(Nevertheless, I still believe "Waltz with Bashir" should've won the Oscar.)

Mo says:

Monday, January 11, 2010

Julia & Julia (2009)

Director: Nora Ephron. Cast: Meryl Streep, Amy Adams, Stanley Tucci. 123 min. Rated PG-13. Drama.

If you love food movies, this movie is for you. Otherwise, I'm not too sure. Meryl Steep is brilliant (isn't she always?) at boasting Julia Child's voice and accent and gestures, but it's Amy Adams who once again shines as the rising star she's been in recent years. Other than illustrating the image of a true fan (by offering parallel stories of a protege 50 years apart from her master), I didn't get much of a message here.

Mo says:

Saturday, January 9, 2010

Head-On (Gegen Die Wand) (2004)

Director: Fatih Akin. Cast: Birol Unel, Sibel Kekilli. 121 min. Rated R. Germany/Turkey. Drama.

It won a bunch of awards, but I believe the love story between a bum and a suicidal maniac is not something many can relate to.
Mo says:

Thursday, January 7, 2010

If ... (1968)

Director: Lindsay Anderson. Cast: Malcolm McDowell, David Wood, Richard Warwick, Christine Noonan. 111 min. Rated X. Drama.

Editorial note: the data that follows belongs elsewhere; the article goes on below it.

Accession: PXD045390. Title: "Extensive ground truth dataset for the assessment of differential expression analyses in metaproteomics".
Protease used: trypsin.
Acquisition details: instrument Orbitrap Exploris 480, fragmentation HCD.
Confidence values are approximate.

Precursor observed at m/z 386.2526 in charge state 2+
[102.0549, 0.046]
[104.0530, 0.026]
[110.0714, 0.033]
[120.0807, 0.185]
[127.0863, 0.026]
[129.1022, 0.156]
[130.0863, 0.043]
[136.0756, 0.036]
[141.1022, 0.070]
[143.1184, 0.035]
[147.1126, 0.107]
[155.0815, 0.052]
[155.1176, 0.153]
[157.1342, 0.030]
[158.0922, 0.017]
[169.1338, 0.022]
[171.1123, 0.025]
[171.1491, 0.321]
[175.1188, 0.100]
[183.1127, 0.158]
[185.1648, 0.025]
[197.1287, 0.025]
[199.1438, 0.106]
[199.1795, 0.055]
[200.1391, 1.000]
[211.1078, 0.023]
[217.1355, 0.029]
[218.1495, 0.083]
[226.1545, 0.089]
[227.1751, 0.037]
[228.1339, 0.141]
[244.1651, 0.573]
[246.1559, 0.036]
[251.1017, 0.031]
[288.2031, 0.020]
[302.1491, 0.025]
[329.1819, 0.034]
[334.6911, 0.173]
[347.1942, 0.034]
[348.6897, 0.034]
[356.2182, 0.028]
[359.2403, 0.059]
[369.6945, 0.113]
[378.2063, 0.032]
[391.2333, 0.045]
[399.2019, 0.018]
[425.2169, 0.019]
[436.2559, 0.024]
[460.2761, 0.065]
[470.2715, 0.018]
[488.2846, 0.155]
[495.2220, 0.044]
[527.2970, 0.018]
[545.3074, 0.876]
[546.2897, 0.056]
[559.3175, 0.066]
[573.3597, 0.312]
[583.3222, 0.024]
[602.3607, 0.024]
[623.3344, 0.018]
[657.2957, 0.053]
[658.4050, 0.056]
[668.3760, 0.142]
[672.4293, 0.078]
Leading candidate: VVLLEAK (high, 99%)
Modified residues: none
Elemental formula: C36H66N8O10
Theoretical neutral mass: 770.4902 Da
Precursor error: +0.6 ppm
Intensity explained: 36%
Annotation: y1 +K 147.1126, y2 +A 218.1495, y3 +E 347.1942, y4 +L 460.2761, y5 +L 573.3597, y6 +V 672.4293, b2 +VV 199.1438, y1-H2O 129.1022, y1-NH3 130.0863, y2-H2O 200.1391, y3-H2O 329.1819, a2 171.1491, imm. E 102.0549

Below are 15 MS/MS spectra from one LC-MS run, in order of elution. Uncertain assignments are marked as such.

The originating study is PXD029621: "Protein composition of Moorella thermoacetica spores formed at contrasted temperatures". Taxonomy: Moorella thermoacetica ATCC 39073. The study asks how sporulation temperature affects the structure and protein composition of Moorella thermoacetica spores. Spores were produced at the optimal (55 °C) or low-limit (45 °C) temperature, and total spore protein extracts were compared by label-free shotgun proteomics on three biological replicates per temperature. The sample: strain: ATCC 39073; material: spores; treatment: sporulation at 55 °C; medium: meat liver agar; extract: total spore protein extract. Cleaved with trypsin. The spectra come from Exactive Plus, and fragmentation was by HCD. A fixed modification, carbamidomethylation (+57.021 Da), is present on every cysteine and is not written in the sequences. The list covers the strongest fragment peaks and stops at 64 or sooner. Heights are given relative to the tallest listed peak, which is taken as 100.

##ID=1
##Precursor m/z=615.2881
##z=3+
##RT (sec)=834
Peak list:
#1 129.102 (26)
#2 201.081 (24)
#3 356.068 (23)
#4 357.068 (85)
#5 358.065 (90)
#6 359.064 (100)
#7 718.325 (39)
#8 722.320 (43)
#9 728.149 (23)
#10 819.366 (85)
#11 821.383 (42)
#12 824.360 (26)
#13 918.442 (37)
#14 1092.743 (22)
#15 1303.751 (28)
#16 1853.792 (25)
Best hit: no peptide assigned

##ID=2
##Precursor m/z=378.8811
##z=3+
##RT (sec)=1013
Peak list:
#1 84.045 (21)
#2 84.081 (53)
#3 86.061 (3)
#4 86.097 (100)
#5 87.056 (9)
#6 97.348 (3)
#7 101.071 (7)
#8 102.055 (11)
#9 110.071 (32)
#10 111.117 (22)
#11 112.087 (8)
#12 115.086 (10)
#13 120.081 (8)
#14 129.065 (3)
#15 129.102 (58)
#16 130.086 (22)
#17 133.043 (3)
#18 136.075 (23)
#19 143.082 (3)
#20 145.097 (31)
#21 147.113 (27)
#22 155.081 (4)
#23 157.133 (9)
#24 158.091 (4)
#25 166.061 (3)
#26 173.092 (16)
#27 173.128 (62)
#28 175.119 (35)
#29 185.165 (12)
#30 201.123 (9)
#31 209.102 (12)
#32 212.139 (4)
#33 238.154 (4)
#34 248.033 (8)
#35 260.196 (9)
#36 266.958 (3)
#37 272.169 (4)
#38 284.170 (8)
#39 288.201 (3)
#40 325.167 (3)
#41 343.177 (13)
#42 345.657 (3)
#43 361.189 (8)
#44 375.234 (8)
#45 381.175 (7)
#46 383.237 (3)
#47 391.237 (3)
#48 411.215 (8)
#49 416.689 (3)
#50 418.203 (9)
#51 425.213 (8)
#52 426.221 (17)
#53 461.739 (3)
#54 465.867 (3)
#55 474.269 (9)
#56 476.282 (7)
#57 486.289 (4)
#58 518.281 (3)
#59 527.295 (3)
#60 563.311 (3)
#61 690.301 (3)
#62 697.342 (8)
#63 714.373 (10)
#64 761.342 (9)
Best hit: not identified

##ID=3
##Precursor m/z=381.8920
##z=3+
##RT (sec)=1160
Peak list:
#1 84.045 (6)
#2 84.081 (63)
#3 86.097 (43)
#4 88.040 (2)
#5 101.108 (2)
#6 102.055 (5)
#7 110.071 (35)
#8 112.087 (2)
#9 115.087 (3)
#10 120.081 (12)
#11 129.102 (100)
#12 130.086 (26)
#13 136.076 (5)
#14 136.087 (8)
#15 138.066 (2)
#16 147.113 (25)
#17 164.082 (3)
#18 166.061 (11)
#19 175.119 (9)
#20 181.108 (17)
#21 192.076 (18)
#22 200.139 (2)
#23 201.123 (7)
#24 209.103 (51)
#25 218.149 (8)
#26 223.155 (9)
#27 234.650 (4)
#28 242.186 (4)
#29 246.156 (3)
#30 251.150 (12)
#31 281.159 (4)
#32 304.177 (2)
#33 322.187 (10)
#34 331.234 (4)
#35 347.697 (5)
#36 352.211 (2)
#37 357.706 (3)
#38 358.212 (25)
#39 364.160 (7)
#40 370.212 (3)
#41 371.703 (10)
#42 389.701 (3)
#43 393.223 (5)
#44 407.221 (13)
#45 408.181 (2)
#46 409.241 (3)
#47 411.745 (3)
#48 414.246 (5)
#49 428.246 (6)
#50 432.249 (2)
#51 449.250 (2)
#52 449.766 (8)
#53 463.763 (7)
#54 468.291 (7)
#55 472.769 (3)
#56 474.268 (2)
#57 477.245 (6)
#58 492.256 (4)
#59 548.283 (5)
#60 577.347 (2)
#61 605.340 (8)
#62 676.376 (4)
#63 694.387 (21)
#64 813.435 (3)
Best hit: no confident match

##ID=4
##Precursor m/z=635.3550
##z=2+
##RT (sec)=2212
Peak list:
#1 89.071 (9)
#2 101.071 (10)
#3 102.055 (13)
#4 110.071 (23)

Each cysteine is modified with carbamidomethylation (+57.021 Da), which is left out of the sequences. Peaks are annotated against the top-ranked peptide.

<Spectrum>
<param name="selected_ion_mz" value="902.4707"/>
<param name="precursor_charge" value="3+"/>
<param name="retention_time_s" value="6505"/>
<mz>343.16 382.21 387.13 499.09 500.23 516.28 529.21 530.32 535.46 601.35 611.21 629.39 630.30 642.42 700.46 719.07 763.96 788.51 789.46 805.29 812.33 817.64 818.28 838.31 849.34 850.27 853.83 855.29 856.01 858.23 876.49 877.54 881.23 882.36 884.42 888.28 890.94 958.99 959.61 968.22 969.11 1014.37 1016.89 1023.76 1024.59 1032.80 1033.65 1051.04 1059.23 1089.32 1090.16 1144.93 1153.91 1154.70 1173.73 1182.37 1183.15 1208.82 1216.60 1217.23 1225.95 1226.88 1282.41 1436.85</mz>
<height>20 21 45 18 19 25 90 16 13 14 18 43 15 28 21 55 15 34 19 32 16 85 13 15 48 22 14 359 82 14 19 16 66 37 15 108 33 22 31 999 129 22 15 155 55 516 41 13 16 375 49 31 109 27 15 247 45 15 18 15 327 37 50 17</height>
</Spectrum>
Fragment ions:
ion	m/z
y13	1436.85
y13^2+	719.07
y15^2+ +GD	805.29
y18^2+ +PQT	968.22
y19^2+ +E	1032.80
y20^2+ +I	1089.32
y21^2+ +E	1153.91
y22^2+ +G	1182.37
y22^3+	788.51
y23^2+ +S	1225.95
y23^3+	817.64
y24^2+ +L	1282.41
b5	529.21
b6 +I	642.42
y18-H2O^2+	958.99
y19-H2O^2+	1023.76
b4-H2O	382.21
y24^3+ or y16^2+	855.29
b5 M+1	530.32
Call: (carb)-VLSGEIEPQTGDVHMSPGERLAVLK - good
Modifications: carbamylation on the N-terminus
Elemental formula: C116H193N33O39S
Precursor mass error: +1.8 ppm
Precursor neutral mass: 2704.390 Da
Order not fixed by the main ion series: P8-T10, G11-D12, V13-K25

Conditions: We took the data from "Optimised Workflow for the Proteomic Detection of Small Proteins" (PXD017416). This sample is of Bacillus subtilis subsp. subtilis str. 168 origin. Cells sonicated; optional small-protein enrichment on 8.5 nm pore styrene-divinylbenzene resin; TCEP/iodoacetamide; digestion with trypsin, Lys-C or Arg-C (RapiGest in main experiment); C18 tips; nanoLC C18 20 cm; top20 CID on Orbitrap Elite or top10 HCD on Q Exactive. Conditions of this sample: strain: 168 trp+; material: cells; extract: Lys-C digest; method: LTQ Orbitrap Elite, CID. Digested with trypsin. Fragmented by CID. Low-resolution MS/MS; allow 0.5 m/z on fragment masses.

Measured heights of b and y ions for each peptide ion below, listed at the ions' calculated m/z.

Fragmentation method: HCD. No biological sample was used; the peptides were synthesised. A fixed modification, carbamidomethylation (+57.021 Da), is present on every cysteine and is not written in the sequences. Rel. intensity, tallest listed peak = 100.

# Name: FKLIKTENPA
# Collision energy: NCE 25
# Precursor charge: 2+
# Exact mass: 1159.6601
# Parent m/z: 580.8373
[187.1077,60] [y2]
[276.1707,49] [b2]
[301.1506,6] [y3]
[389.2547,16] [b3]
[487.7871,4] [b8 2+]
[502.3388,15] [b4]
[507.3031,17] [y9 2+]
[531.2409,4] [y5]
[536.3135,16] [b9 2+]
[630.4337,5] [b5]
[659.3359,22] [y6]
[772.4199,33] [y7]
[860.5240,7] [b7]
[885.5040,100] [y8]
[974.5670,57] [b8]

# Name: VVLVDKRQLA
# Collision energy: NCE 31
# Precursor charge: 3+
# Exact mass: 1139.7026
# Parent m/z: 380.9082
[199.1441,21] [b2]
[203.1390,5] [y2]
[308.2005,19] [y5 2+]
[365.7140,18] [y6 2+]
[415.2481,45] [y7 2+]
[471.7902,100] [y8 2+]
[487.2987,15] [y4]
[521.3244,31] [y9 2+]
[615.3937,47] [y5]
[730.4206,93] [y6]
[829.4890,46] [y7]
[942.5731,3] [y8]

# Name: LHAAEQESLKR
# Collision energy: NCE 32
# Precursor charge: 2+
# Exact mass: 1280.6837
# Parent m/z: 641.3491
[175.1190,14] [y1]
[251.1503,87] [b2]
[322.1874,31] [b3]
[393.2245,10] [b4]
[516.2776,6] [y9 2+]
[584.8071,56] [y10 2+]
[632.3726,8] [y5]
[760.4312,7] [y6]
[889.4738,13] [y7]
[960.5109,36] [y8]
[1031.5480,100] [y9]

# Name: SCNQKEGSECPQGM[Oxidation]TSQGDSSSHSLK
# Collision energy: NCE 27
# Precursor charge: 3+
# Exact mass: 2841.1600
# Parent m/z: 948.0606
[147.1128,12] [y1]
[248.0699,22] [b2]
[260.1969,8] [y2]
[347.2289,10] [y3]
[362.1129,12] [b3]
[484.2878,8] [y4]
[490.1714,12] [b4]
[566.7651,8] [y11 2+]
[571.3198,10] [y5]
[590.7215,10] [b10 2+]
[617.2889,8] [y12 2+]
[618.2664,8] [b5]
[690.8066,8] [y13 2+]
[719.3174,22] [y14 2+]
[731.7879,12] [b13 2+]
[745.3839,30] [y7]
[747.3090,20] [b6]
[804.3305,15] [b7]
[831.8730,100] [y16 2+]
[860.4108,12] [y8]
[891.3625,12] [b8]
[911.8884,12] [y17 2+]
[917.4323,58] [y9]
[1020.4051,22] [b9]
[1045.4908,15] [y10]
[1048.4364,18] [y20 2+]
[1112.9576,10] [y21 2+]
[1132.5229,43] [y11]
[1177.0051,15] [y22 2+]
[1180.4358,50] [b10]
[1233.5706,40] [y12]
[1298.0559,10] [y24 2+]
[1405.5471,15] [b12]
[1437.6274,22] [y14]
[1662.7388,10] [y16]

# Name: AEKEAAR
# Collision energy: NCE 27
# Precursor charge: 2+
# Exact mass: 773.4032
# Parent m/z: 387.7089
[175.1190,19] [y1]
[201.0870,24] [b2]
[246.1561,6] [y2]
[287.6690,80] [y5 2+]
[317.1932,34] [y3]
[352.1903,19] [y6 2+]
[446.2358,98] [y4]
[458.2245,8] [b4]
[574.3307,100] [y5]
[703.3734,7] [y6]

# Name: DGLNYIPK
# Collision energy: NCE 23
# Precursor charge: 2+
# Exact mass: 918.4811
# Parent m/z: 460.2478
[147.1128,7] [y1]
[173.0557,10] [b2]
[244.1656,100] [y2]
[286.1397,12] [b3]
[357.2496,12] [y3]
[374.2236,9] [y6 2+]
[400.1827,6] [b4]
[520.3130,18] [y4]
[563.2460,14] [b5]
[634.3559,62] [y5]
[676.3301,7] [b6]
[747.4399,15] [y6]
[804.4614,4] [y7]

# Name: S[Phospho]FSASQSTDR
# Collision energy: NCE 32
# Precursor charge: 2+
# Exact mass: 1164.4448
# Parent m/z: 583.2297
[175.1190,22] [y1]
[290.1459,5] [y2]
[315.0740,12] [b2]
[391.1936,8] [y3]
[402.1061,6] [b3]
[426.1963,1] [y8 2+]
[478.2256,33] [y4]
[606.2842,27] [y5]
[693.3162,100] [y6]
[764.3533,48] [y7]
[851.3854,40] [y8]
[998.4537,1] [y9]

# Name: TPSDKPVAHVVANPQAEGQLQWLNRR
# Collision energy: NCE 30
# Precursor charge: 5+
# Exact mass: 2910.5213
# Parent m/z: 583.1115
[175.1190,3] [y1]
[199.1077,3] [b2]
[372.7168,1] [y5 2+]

Before Columbine, before Virginia Tech, and before Alan Parker's The Wall or Gus Van Sant's Elephant, there was If ... - the Palm d'Or winner that introduced a young Malcolm MacDowell. His role as the young boarding school anarchist personified his most famous roles for the rest of his career. If ... is valuable as it defined how youngsters suddenly rebel against the system just to prove their dominance, even if it meant slaughtering their masters. But if you've already seen the brilliant Elephant (another Palm d'Or winner), you may be hard to impress here.

Mo says:

Monday, January 4, 2010

My Top 10 Films of the Decade

Here it is, my top 10 movies from the years 2000 to 2009, in the order of the year they were released:

1. “Lord of the Rings: The Return of the King” (2003)
2. "Kill Bill, Vol. 1", "Kill Bill, Vol. 2" (2003/2004)
3. "The Lizard (Marmoulak)" (2004)
4. "Star Wars: Episode 3 - Revenge of the Sith" (2005)
5. "Grizzly Man" (2005)
6. "United 93" (2006)
7. "Persepolis" (2007)
8. "WALL-E" (2008)
9. "Indiana Jones and the Kingdom of the Crystal Skull" (2008)
10. "Avatar" (2009)

Agree? Disagree? Waiting for your top 10s ... or for your attacks!

(PS: Sorry Marty! Sorry Clint!)